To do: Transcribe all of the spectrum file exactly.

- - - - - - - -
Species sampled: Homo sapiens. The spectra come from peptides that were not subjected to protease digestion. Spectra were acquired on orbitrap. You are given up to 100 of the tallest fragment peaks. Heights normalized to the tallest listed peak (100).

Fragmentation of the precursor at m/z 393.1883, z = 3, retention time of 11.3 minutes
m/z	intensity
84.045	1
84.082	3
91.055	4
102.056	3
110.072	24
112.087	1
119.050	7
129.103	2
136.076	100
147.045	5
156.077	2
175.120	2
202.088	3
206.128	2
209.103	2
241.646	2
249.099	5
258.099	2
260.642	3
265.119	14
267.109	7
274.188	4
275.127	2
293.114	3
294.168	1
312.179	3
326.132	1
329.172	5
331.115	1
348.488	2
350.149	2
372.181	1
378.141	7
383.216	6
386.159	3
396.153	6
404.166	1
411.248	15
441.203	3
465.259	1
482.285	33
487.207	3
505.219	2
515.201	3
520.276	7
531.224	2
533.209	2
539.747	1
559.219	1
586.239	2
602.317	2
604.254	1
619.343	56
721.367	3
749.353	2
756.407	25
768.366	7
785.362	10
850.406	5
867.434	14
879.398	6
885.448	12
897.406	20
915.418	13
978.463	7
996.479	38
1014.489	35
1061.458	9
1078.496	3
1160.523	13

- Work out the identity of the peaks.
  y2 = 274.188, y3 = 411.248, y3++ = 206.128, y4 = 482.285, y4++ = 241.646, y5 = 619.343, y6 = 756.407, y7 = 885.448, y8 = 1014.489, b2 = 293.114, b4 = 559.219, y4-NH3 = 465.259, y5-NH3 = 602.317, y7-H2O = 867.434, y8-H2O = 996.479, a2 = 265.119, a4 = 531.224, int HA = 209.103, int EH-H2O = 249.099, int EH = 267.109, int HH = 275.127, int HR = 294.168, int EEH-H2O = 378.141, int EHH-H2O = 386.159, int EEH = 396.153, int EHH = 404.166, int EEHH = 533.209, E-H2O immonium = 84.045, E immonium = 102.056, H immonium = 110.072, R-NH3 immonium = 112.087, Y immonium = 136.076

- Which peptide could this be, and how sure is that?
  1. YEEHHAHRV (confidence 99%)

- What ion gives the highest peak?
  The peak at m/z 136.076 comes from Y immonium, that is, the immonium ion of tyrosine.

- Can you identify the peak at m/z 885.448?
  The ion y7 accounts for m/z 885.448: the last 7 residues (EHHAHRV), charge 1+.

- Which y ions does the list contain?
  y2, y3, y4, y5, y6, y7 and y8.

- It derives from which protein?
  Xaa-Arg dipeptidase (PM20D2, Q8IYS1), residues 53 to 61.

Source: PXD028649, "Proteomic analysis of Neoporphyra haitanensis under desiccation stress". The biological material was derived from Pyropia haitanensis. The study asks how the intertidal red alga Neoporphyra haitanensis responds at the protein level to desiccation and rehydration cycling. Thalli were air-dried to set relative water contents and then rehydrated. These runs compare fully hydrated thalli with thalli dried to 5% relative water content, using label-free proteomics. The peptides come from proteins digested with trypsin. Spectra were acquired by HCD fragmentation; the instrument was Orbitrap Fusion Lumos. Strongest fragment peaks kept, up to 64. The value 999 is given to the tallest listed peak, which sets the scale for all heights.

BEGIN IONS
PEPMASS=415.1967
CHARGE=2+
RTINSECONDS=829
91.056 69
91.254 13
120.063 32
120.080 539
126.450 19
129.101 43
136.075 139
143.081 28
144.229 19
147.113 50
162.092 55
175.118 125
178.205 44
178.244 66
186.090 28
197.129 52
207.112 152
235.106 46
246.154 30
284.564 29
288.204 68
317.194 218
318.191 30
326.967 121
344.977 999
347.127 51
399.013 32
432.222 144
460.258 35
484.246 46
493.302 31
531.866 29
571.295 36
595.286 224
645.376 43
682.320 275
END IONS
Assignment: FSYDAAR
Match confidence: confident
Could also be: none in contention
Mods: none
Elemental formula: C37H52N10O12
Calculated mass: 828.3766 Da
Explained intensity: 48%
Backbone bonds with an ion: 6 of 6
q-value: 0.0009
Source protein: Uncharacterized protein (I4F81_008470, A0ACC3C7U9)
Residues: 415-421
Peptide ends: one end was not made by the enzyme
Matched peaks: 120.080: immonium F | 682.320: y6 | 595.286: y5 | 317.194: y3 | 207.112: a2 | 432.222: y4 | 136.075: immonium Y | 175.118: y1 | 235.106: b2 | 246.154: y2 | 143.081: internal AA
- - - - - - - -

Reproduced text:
Species sampled: Homo sapiens. The spectra come from peptides that were not subjected to protease digestion. Spectra were acquired on orbitrap. You are given up to 100 of the tallest fragment peaks. Heights normalized to the tallest listed peak (100).

Fragmentation of the precursor at m/z 393.1883, z = 3, retention time of 11.3 minutes
m/z	intensity
84.045	1
84.082	3
91.055	4
102.056	3
110.072	24
112.087	1
119.050	7
129.103	2
136.076	100
147.045	5
156.077	2
175.120	2
202.088	3
206.128	2
209.103	2
241.646	2
249.099	5
258.099	2
260.642	3
265.119	14
267.109	7
274.188	4
275.127	2
293.114	3
294.168	1
312.179	3
326.132	1
329.172	5
331.115	1
348.488	2
350.149	2
372.181	1
378.141	7
383.216	6
386.159	3
396.153	6
404.166	1
411.248	15
441.203	3
465.259	1
482.285	33
487.207	3
505.219	2
515.201	3
520.276	7
531.224	2
533.209	2
539.747	1
559.219	1
586.239	2
602.317	2
604.254	1
619.343	56
721.367	3
749.353	2
756.407	25
768.366	7
785.362	10
850.406	5
867.434	14
879.398	6
885.448	12
897.406	20
915.418	13
978.463	7
996.479	38
1014.489	35
1061.458	9
1078.496	3
1160.523	13

- Work out the identity of the peaks.
  y2 = 274.188, y3 = 411.248, y3++ = 206.128, y4 = 482.285, y4++ = 241.646, y5 = 619.343, y6 = 756.407, y7 = 885.448, y8 = 1014.489, b2 = 293.114, b4 = 559.219, y4-NH3 = 465.259, y5-NH3 = 602.317, y7-H2O = 867.434, y8-H2O = 996.479, a2 = 265.119, a4 = 531.224, int HA = 209.103, int EH-H2O = 249.099, int EH = 267.109, int HH = 275.127, int HR = 294.168, int EEH-H2O = 378.141, int EHH-H2O = 386.159, int EEH = 396.153, int EHH = 404.166, int EEHH = 533.209, E-H2O immonium = 84.045, E immonium = 102.056, H immonium = 110.072, R-NH3 immonium = 112.087, Y immonium = 136.076

- Which peptide could this be, and how sure is that?
  1. YEEHHAHRV (confidence 99%)

- What ion gives the highest peak?
  The peak at m/z 136.076 comes from Y immonium, that is, the immonium ion of tyrosine.

- Can you identify the peak at m/z 885.448?
  The ion y7 accounts for m/z 885.448: the last 7 residues (EHHAHRV), charge 1+.

- Which y ions does the list contain?
  y2, y3, y4, y5, y6, y7 and y8.

- It derives from which protein?
  Xaa-Arg dipeptidase (PM20D2, Q8IYS1), residues 53 to 61.

Source: PXD028649, "Proteomic analysis of Neoporphyra haitanensis under desiccation stress". The biological material was derived from Pyropia haitanensis. The study asks how the intertidal red alga Neoporphyra haitanensis responds at the protein level to desiccation and rehydration cycling. Thalli were air-dried to set relative water contents and then rehydrated. These runs compare fully hydrated thalli with thalli dried to 5% relative water content, using label-free proteomics. The peptides come from proteins digested with trypsin. Spectra were acquired by HCD fragmentation; the instrument was Orbitrap Fusion Lumos. Strongest fragment peaks kept, up to 64. The value 999 is given to the tallest listed peak, which sets the scale for all heights.

BEGIN IONS
PEPMASS=415.1967
CHARGE=2+
RTINSECONDS=829
91.056 69
91.254 13
120.063 32
120.080 539
126.450 19
129.101 43
136.075 139
143.081 28
144.229 19
147.113 50
162.092 55
175.118 125
178.205 44
178.244 66
186.090 28
197.129 52
207.112 152
235.106 46
246.154 30
284.564 29
288.204 68
317.194 218
318.191 30
326.967 121
344.977 999
347.127 51
399.013 32
432.222 144
460.258 35
484.246 46
493.302 31
531.866 29
571.295 36
595.286 224
645.376 43
682.320 275
END IONS
Assignment: FSYDAAR
Match confidence: confident
Could also be: none in contention
Mods: none
Elemental formula: C37H52N10O12
Calculated mass: 828.3766 Da
Explained intensity: 48%
Backbone bonds with an ion: 6 of 6
q-value: 0.0009
Source protein: Uncharacterized protein (I4F81_008470, A0ACC3C7U9)
Residues: 415-421
Peptide ends: one end was not made by the enzyme
Matched peaks: 120.080: immonium F | 682.320: y6 | 595.286: y5 | 317.194: y3 | 207.112: a2 | 432.222: y4 | 136.075: immonium Y | 175.118: y1 | 235.106: b2 | 246.154: y2 | 143.081: internal AA